Susan was a stay at home mom who used to pack a nice lunch for her husband and son every day. Now that she’s gone back to work, she meal preps on Sundays for the week. But her husband says the lunches get stale so he’s been throwing out his Thursday and Friday lunches. Can you believe her husband throws out the lunches she makes for him?
Ayla Brown: Hi, Susan. How are you?
Susan: I’m okay but I have a little dilemma going on in my life.
Ayla Brown: Okay. So what is it? That’s why we’re here.
Susan: All right. So, you know, I’ve been mostly a stay at home mom, which I’ve loved. I mean, I haven’t resented it. And I’m really hands on with everything and I make lunch for my kids and my husband every day. But now, the kids are in school and now bored. And so I went back to work.
Ayla Brown: Nice. And now what do you do?
Susan: I develop software.
Ayla Brown: Oh, my gosh. That’s incredible.
Susan: But I like being back at work. I just like the activity and using my brain more than for making meals and such and cleaning. So I make my husband and my kids lunch. I used to make them lunch every day, and be really creative kind of lunches, you know, like a lot of recipes and stuff, just leave little notes and all that. But now that I’m working, I’m tired. I’m too tired.
Ayla Brown: Amen, sister.
Susan: You know, to get up early and make them a lunch, you know? So I’ve been compartmentalizing by making the weeks worth of lunch and just putting it in the fridge labeled Monday, Tuesday, Wednesday, Thursday, like that.
Ayla Brown: So a lot of meal prep. That doesn’t sound bad.
Susan: Yeah, that’s not bad. Right? So I’ve been doing that. The kids are fine with it. But then I find out my husband has been taking the lunches. But on Thursdays and Fridays, he’s been going out to eat lunch or something. Because I found receipts
Ayla Brown: No, he is not.
Susan: Yes. So he’s tossing these lunches that I made out. I mean it’s a waste, you know? And he could just tell me on Thursday and Friday, I’d rather just go get something to eat.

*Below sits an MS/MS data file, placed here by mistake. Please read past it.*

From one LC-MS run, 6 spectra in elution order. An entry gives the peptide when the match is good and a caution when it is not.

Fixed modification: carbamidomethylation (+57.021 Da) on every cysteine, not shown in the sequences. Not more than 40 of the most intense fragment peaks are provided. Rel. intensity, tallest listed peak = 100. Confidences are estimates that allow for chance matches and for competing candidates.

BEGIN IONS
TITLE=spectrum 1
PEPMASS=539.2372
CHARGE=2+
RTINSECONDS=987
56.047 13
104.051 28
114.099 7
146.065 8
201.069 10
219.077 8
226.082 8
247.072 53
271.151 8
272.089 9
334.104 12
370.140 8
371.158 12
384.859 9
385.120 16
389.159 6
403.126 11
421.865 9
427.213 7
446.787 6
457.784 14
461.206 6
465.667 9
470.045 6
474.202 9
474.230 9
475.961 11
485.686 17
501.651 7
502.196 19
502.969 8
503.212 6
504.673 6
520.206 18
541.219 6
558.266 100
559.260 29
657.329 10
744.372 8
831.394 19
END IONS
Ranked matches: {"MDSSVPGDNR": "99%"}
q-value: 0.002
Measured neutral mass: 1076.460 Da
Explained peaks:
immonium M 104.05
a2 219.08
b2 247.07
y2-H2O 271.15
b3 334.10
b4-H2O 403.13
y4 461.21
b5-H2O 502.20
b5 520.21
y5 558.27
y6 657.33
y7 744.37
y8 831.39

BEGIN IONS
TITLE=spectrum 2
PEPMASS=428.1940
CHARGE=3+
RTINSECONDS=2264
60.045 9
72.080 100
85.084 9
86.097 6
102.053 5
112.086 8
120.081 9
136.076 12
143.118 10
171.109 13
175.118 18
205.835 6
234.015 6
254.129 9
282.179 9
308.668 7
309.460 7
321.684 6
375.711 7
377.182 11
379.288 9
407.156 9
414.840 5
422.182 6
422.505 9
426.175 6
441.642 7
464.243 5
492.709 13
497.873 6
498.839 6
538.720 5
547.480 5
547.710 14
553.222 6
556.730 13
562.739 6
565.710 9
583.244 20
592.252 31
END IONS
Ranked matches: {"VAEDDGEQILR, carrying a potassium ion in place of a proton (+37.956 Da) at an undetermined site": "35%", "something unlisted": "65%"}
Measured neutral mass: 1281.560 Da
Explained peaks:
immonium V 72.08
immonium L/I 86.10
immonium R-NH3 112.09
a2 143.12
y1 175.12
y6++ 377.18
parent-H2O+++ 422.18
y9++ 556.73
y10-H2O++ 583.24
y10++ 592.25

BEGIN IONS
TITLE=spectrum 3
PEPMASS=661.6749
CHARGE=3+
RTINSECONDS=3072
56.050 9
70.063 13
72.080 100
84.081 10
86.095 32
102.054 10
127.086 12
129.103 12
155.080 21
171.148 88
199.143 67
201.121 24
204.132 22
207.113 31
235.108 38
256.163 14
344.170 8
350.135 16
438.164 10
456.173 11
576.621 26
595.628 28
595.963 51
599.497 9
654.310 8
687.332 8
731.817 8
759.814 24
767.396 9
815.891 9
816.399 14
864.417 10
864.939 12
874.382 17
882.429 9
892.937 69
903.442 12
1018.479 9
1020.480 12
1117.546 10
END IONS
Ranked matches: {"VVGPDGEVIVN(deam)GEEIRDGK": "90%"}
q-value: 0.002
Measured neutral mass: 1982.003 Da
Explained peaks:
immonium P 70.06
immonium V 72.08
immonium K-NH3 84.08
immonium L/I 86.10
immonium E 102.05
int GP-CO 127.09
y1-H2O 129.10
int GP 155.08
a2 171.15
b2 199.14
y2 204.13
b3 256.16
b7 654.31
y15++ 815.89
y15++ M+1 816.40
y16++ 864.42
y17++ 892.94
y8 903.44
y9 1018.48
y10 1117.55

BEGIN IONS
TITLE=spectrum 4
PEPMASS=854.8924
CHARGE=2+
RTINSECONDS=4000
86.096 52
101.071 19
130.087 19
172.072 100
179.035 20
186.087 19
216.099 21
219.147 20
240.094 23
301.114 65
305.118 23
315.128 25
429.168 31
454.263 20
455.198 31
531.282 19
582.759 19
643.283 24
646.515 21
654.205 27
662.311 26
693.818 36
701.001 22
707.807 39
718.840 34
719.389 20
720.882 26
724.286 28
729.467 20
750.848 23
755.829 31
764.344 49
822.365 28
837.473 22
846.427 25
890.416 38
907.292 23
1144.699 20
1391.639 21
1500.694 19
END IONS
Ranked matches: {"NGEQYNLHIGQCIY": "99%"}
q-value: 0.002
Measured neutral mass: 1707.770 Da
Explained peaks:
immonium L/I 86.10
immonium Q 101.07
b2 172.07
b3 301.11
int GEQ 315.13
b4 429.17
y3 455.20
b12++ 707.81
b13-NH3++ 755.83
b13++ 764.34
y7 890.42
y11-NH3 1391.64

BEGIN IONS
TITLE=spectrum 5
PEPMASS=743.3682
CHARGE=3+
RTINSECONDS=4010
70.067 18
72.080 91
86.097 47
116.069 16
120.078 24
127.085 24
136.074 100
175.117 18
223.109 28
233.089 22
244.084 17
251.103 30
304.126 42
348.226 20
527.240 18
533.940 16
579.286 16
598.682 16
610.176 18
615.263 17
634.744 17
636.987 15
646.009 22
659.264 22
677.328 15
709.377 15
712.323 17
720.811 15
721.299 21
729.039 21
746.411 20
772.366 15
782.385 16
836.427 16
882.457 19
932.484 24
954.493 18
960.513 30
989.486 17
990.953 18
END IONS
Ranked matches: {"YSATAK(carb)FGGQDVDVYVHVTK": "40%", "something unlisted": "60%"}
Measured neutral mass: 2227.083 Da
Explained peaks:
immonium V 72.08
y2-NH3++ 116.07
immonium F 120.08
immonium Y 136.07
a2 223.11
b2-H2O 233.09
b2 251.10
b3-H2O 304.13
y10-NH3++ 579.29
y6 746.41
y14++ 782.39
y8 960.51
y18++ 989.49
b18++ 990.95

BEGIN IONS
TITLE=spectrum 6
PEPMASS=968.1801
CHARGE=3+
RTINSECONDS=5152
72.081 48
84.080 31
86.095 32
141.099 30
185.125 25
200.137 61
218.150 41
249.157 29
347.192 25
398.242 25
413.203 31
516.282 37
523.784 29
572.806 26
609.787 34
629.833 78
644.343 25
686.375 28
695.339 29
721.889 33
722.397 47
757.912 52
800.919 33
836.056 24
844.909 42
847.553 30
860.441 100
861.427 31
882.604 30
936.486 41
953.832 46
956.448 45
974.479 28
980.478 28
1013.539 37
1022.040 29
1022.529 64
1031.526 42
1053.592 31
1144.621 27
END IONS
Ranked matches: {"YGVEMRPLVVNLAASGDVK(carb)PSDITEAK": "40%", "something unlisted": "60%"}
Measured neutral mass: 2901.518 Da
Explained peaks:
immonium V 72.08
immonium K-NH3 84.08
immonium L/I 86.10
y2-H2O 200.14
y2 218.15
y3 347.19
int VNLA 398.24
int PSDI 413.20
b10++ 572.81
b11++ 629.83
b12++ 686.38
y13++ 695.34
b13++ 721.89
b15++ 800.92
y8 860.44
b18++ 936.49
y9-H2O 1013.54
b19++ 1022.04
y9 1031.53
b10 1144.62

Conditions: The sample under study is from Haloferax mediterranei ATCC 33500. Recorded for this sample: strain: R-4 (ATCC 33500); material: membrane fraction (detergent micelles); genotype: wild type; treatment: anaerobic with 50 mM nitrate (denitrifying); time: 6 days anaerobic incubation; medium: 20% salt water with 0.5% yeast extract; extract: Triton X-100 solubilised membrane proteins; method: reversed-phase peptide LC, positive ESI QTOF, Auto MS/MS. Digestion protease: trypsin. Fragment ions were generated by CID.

Ayla Brown: You found out that he’s lying and he’s buying things behind your back, throwing out your hard work. Well, what are you making throughout the week? Because you said you used to put in a lot of time into lunches.
Susan: Well, that’s pretty much a mix and match thing like, if I made a meatloaf. Right. That would be a meatloaf sandwich. I do slack off every now and then and do like, you know, a PB and J kind of peanut butter jelly thing. And the kids don’t mind. The fact is, it’s good enough for the kids, but it’s not good enough for him. You know?
Ayla Brown: I’m just picturing you’ve made a sandwich. You’ve made a whole string of sandwiches on a Sunday night and you pack them. You probably wrap them up in, like, plastic wrap and a sandwich bag. And then you put a snack right in bags. I get it. Your hard work. But by Thursday and Friday, don’t you think maybe the reason he’s throwing out the PB and J is because the bread is, like, soggy by then?
Susan: Bread lasts in the fridge. So it’s just fine.
Ayla Brown: I don’t know, like five days later. I’m just playing devil’s advocate. I know you’ve worked so hard on these meals.
Susan: Maybe Friday. Okay, I’ll give you Friday, but I’m not giving up Thursday. I think it’s good on a Thursday.
Ayla Brown: Okay. Okay. So you want to know if you have a point here, right, Susan?
Susan: Well, because I want to show him the receipts that I found.
Ayla Brown: What is this you’re throwing away my cooking?
Susan: Thank you. Love you guys.